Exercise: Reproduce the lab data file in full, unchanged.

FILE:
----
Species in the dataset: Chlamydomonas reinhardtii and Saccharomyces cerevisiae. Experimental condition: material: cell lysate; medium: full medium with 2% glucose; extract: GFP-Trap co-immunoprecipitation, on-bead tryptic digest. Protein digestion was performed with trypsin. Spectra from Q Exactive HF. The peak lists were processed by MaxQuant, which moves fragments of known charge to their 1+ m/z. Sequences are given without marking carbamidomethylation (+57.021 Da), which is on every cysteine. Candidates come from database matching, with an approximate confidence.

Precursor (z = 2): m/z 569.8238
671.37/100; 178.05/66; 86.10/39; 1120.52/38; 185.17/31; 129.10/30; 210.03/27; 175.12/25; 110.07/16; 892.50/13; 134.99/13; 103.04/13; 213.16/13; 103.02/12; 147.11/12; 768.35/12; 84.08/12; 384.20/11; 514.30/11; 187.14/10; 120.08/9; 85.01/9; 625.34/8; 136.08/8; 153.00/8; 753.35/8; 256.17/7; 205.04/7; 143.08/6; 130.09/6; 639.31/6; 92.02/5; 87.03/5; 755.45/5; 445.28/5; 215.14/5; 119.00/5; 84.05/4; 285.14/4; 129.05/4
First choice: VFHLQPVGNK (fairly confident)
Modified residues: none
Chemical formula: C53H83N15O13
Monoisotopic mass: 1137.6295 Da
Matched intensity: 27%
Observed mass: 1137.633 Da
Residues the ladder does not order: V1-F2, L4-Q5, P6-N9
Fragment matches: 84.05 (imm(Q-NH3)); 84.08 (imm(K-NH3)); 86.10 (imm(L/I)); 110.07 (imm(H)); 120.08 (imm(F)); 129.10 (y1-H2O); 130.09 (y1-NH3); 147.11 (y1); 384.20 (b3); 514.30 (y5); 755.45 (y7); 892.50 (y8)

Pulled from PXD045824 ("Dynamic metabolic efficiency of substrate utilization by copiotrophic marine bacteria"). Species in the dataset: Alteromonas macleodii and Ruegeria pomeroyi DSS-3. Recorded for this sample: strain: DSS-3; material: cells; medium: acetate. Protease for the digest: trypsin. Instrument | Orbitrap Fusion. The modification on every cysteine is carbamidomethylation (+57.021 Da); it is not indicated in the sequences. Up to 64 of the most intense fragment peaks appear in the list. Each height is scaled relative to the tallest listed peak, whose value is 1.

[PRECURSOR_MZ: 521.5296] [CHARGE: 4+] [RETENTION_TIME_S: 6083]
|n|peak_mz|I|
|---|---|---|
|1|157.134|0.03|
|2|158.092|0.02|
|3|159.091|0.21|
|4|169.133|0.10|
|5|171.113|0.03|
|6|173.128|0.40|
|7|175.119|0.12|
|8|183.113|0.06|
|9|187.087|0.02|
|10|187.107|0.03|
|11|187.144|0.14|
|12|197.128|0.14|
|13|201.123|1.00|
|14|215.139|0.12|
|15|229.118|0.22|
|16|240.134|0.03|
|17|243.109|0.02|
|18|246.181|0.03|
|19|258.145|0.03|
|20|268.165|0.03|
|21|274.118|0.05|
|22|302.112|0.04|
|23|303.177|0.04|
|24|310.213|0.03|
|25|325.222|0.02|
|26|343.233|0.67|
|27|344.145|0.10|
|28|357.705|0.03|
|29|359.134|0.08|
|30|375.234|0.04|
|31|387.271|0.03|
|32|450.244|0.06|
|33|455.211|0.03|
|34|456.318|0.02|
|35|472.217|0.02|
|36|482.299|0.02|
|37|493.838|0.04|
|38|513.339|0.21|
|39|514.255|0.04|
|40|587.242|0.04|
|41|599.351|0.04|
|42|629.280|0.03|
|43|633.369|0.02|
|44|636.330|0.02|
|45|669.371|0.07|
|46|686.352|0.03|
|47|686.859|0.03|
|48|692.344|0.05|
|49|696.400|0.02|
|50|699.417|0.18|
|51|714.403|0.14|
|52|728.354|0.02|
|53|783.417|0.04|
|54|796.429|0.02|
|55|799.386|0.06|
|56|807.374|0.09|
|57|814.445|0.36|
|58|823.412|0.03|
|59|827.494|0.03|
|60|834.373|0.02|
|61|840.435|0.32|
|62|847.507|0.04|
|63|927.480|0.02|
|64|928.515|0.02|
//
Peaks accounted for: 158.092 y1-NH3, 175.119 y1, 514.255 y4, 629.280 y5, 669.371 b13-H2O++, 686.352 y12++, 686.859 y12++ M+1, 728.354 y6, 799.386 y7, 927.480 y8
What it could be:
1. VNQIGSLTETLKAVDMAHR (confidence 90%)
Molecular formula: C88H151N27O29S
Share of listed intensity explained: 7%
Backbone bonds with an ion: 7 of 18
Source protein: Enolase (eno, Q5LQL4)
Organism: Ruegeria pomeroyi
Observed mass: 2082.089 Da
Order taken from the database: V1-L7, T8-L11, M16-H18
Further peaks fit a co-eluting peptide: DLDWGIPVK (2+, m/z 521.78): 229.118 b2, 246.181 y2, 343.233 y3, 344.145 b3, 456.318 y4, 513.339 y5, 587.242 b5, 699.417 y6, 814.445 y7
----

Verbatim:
Species in the dataset: Chlamydomonas reinhardtii and Saccharomyces cerevisiae. Experimental condition: material: cell lysate; medium: full medium with 2% glucose; extract: GFP-Trap co-immunoprecipitation, on-bead tryptic digest. Protein digestion was performed with trypsin. Spectra from Q Exactive HF. The peak lists were processed by MaxQuant, which moves fragments of known charge to their 1+ m/z. Sequences are given without marking carbamidomethylation (+57.021 Da), which is on every cysteine. Candidates come from database matching, with an approximate confidence.

Precursor (z = 2): m/z 569.8238
671.37/100; 178.05/66; 86.10/39; 1120.52/38; 185.17/31; 129.10/30; 210.03/27; 175.12/25; 110.07/16; 892.50/13; 134.99/13; 103.04/13; 213.16/13; 103.02/12; 147.11/12; 768.35/12; 84.08/12; 384.20/11; 514.30/11; 187.14/10; 120.08/9; 85.01/9; 625.34/8; 136.08/8; 153.00/8; 753.35/8; 256.17/7; 205.04/7; 143.08/6; 130.09/6; 639.31/6; 92.02/5; 87.03/5; 755.45/5; 445.28/5; 215.14/5; 119.00/5; 84.05/4; 285.14/4; 129.05/4
First choice: VFHLQPVGNK (fairly confident)
Modified residues: none
Chemical formula: C53H83N15O13
Monoisotopic mass: 1137.6295 Da
Matched intensity: 27%
Observed mass: 1137.633 Da
Residues the ladder does not order: V1-F2, L4-Q5, P6-N9
Fragment matches: 84.05 (imm(Q-NH3)); 84.08 (imm(K-NH3)); 86.10 (imm(L/I)); 110.07 (imm(H)); 120.08 (imm(F)); 129.10 (y1-H2O); 130.09 (y1-NH3); 147.11 (y1); 384.20 (b3); 514.30 (y5); 755.45 (y7); 892.50 (y8)

Pulled from PXD045824 ("Dynamic metabolic efficiency of substrate utilization by copiotrophic marine bacteria"). Species in the dataset: Alteromonas macleodii and Ruegeria pomeroyi DSS-3. Recorded for this sample: strain: DSS-3; material: cells; medium: acetate. Protease for the digest: trypsin. Instrument | Orbitrap Fusion. The modification on every cysteine is carbamidomethylation (+57.021 Da); it is not indicated in the sequences. Up to 64 of the most intense fragment peaks appear in the list. Each height is scaled relative to the tallest listed peak, whose value is 1.

[PRECURSOR_MZ: 521.5296] [CHARGE: 4+] [RETENTION_TIME_S: 6083]
|n|peak_mz|I|
|---|---|---|
|1|157.134|0.03|
|2|158.092|0.02|
|3|159.091|0.21|
|4|169.133|0.10|
|5|171.113|0.03|
|6|173.128|0.40|
|7|175.119|0.12|
|8|183.113|0.06|
|9|187.087|0.02|
|10|187.107|0.03|
|11|187.144|0.14|
|12|197.128|0.14|
|13|201.123|1.00|
|14|215.139|0.12|
|15|229.118|0.22|
|16|240.134|0.03|
|17|243.109|0.02|
|18|246.181|0.03|
|19|258.145|0.03|
|20|268.165|0.03|
|21|274.118|0.05|
|22|302.112|0.04|
|23|303.177|0.04|
|24|310.213|0.03|
|25|325.222|0.02|
|26|343.233|0.67|
|27|344.145|0.10|
|28|357.705|0.03|
|29|359.134|0.08|
|30|375.234|0.04|
|31|387.271|0.03|
|32|450.244|0.06|
|33|455.211|0.03|
|34|456.318|0.02|
|35|472.217|0.02|
|36|482.299|0.02|
|37|493.838|0.04|
|38|513.339|0.21|
|39|514.255|0.04|
|40|587.242|0.04|
|41|599.351|0.04|
|42|629.280|0.03|
|43|633.369|0.02|
|44|636.330|0.02|
|45|669.371|0.07|
|46|686.352|0.03|
|47|686.859|0.03|
|48|692.344|0.05|
|49|696.400|0.02|
|50|699.417|0.18|
|51|714.403|0.14|
|52|728.354|0.02|
|53|783.417|0.04|
|54|796.429|0.02|
|55|799.386|0.06|
|56|807.374|0.09|
|57|814.445|0.36|
|58|823.412|0.03|
|59|827.494|0.03|
|60|834.373|0.02|
|61|840.435|0.32|
|62|847.507|0.04|
|63|927.480|0.02|
|64|928.515|0.02|
//
Peaks accounted for: 158.092 y1-NH3, 175.119 y1, 514.255 y4, 629.280 y5, 669.371 b13-H2O++, 686.352 y12++, 686.859 y12++ M+1, 728.354 y6, 799.386 y7, 927.480 y8
What it could be:
1. VNQIGSLTETLKAVDMAHR (confidence 90%)
Molecular formula: C88H151N27O29S
Share of listed intensity explained: 7%
Backbone bonds with an ion: 7 of 18
Source protein: Enolase (eno, Q5LQL4)
Organism: Ruegeria pomeroyi
Observed mass: 2082.089 Da
Order taken from the database: V1-L7, T8-L11, M16-H18
Further peaks fit a co-eluting peptide: DLDWGIPVK (2+, m/z 521.78): 229.118 b2, 246.181 y2, 343.233 y3, 344.145 b3, 456.318 y4, 513.339 y5, 587.242 b5, 699.417 y6, 814.445 y7